Disk hogs? - SUN

This is a discussion on Disk hogs? - SUN ; So I'm rooting around the system disk (Solaris 8) trying to find out why the / slice is 94% full and looking for any fat that can be trimmed out. In the /dev directory I find three files that are ...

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Thread: Disk hogs?

  1. Disk hogs?

    So I'm rooting around the system disk (Solaris 8) trying
    to find out why the / slice is 94% full and looking for any
    fat that can be trimmed out. In the /dev directory I find
    three files that are regular files (not links, or directories),
    when I 'ls -l' I get:

    ls -l /dev/0n /dev/rmt0c /dev/rst0
    -rw-r--r-- 1 root other 54361088 Nov 15 2000 /dev/0n
    -rw------- 1 root other 315449344 Jul 25 2002 /dev/rmt0c
    -rw-r--r-- 1 root other 1024 Feb 14 2001 rst0

    Two possibilities come to mind. First, that I mistyped a
    dump command and instead of dumping to /dev/rmt/0n or
    /dev/rmt/0c, I got /dev/0n and /dev/rmt0c. I don't know
    what to say about rst0. Second possibility is that some
    other process wrote these files and that they're not there
    by accident. Since it looks like just about every file in /dev
    is either a link, a directory (full of links) or a character
    device (tty devices, I think), I suspect at least the first
    two files are goofs.

    Those of you who know Solaris is your sense that these are
    mistakes or is it possible/likely that these monstrosities
    are here by design? My plan, by the way, is to move these files
    to another disk and see if there's any complaining. If there
    is, I'll move the files back, if not, off to the bit bucket they
    go.

    TIA,
    eric

  2. Re: Disk hogs?

    Eric wrote:

    > So I'm rooting around the system disk (Solaris 8) trying
    > to find out why the / slice is 94% full and looking for any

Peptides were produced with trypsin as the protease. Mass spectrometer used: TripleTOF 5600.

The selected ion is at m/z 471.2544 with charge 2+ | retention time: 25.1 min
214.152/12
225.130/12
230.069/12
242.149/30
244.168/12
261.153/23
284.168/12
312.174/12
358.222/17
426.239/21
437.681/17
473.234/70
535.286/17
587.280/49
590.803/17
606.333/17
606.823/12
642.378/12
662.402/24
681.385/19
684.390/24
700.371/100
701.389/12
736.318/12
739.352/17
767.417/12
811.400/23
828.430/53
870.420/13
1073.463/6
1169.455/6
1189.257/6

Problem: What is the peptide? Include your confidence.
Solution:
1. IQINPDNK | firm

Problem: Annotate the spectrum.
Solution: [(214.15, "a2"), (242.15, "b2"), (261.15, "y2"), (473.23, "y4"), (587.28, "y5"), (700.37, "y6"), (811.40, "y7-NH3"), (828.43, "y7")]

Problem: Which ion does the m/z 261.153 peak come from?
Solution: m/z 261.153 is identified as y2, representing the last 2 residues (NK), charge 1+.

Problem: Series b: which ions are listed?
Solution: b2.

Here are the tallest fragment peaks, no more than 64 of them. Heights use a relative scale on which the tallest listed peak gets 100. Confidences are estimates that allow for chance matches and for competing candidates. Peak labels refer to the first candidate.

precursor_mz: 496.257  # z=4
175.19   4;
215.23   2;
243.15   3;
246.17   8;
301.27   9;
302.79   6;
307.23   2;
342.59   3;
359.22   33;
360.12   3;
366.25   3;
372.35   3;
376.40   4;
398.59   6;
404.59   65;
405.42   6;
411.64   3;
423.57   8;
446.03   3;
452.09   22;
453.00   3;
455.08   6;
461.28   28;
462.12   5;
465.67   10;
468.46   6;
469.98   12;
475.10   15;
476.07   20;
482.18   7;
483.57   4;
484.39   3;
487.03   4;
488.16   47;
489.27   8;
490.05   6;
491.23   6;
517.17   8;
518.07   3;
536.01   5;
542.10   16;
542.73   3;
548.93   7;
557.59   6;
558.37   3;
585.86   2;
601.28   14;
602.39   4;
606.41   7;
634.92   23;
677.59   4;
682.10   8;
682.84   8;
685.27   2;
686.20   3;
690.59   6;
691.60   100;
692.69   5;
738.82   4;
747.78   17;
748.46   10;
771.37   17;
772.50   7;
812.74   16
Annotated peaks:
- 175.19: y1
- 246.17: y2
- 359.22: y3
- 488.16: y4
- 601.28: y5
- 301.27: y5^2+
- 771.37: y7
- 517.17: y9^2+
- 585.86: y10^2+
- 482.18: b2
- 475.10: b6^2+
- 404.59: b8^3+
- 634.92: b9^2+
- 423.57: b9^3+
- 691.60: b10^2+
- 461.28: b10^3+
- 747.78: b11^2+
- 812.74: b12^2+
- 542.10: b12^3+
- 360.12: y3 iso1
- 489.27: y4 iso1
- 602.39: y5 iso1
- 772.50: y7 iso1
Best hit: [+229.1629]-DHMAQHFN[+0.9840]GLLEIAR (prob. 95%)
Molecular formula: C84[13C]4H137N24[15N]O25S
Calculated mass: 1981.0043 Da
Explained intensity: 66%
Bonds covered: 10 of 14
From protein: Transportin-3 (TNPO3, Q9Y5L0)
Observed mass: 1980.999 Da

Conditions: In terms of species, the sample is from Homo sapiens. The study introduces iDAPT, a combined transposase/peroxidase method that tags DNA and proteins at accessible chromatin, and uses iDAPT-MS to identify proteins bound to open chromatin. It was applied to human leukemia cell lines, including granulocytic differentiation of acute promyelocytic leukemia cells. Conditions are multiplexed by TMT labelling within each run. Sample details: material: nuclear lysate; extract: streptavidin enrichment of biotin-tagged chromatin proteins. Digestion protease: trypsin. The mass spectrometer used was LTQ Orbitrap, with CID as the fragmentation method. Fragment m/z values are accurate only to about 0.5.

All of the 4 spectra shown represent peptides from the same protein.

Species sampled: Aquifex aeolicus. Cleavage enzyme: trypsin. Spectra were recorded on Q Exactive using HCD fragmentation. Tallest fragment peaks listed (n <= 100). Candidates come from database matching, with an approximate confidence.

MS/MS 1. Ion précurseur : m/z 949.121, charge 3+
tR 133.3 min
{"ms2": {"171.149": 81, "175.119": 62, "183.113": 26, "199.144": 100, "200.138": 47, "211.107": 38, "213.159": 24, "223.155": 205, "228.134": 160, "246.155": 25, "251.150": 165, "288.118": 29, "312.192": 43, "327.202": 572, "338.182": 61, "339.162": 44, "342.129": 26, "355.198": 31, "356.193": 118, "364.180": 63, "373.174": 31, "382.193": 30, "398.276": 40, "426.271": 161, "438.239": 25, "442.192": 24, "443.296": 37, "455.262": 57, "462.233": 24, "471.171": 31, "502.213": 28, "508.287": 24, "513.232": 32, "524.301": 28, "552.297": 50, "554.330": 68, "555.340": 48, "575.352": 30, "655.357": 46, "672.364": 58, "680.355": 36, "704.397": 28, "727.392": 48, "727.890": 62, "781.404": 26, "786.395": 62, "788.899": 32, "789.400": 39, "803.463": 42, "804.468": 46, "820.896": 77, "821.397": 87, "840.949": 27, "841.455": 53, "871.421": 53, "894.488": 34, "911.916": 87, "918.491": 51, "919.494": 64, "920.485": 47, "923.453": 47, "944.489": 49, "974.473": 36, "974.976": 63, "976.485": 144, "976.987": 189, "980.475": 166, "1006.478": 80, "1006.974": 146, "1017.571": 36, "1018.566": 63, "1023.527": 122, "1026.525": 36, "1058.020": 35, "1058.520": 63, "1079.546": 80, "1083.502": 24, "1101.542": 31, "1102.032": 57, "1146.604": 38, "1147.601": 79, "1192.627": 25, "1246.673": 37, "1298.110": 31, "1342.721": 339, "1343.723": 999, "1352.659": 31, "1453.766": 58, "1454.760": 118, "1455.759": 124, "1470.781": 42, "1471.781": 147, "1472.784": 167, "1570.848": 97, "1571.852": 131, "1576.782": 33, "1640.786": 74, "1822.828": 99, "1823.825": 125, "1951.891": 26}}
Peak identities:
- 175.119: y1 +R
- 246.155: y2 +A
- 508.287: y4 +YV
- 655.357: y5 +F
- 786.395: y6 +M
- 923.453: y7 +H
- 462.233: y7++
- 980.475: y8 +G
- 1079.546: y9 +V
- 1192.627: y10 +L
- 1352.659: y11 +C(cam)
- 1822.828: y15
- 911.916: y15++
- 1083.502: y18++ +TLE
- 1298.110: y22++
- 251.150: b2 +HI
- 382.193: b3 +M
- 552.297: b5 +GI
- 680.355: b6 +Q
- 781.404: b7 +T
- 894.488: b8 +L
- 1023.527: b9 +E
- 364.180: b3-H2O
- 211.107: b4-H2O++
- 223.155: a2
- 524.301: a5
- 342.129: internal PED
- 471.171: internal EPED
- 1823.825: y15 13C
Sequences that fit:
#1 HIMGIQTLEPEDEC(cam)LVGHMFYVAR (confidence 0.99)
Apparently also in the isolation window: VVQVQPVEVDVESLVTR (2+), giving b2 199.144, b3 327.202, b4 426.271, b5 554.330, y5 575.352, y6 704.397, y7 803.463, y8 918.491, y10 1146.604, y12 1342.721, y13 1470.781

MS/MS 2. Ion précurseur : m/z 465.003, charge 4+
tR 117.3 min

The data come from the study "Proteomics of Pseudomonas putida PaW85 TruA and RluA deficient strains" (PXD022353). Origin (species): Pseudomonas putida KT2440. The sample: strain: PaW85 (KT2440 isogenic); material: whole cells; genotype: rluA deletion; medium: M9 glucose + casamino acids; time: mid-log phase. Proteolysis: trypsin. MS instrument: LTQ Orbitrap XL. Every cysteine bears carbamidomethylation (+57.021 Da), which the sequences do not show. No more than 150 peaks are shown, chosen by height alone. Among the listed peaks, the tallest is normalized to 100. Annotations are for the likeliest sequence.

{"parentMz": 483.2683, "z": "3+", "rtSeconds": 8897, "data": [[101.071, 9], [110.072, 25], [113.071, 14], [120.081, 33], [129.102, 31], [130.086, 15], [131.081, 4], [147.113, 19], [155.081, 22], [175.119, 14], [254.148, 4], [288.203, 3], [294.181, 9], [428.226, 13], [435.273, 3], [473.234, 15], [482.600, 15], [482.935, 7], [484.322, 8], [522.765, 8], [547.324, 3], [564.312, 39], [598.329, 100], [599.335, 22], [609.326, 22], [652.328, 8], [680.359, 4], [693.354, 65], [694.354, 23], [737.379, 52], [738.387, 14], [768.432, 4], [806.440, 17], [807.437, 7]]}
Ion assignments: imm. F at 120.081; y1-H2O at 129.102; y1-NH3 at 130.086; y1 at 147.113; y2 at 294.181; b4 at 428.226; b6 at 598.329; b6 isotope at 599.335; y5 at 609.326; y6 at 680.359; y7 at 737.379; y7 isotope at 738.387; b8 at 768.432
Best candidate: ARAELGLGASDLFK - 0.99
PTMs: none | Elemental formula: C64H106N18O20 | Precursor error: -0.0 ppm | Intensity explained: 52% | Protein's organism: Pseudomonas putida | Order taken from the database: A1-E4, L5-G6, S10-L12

> fat that can be trimmed out. In the /dev directory I find
    > three files that are regular files (not links, or directories),
    > when I 'ls -l' I get:
    >
    > ls -l /dev/0n /dev/rmt0c /dev/rst0
    > -rw-r--r-- 1 root other 54361088 Nov 15 2000 /dev/0n
    > -rw------- 1 root other 315449344 Jul 25 2002 /dev/rmt0c
    > -rw-r--r-- 1 root other 1024 Feb 14 2001 rst0
    >
    > Two possibilities come to mind. First, that I mistyped a
    > dump command and instead of dumping to /dev/rmt/0n or
    > /dev/rmt/0c, I got /dev/0n and /dev/rmt0c. I don't know
    > what to say about rst0. Second possibility is that some
    > other process wrote these files and that they're not there
    > by accident. Since it looks like just about every file in /dev
    > is either a link, a directory (full of links) or a character
    > device (tty devices, I think), I suspect at least the first
    > two files are goofs.
    >
    > Those of you who know Solaris is your sense that these are
    > mistakes or is it possible/likely that these monstrosities
    > are here by design? My plan, by the way, is to move these files
    > to another disk and see if there's any complaining. If there
    > is, I'll move the files back, if not, off to the bit bucket they
    > go.
    >
    > TIA,
    > eric


    Before doing anything drastic, I'd use "file" to find out what sort of
    files these are.

  3. Re: Disk hogs?

    In article ,
    Michael Vilain wrote:

    > In article ,
    > Eric wrote:
    >
    > > So I'm rooting around the system disk (Solaris 8) trying
    > > to find out why the / slice is 94% full and looking for any
    > > fat that can be trimmed out. In the /dev directory I find
    > > three files that are regular files (not links, or directories),
    > > when I 'ls -l' I get:
    > >
    > > ls -l /dev/0n /dev/rmt0c /dev/rst0
    > > -rw-r--r-- 1 root other 54361088 Nov 15 2000 /dev/0n
    > > -rw------- 1 root other 315449344 Jul 25 2002 /dev/rmt0c
    > > -rw-r--r-- 1 root other 1024 Feb 14 2001 rst0
    > >
    > > Two possibilities come to mind. First, that I mistyped a
    > > dump command and instead of dumping to /dev/rmt/0n or
    > > /dev/rmt/0c, I got /dev/0n and /dev/rmt0c. I don't know
    > > what to say about rst0. Second possibility is that some
    > > other process wrote these files and that they're not there
    > > by accident. Since it looks like just about every file in /dev
    > > is either a link, a directory (full of links) or a character
    > > device (tty devices, I think), I suspect at least the first
    > > two files are goofs.
    > >
    > > Those of you who know Solaris is your sense that these are
    > > mistakes or is it possible/likely that these monstrosities
    > > are here by design? My plan, by the way, is to move these files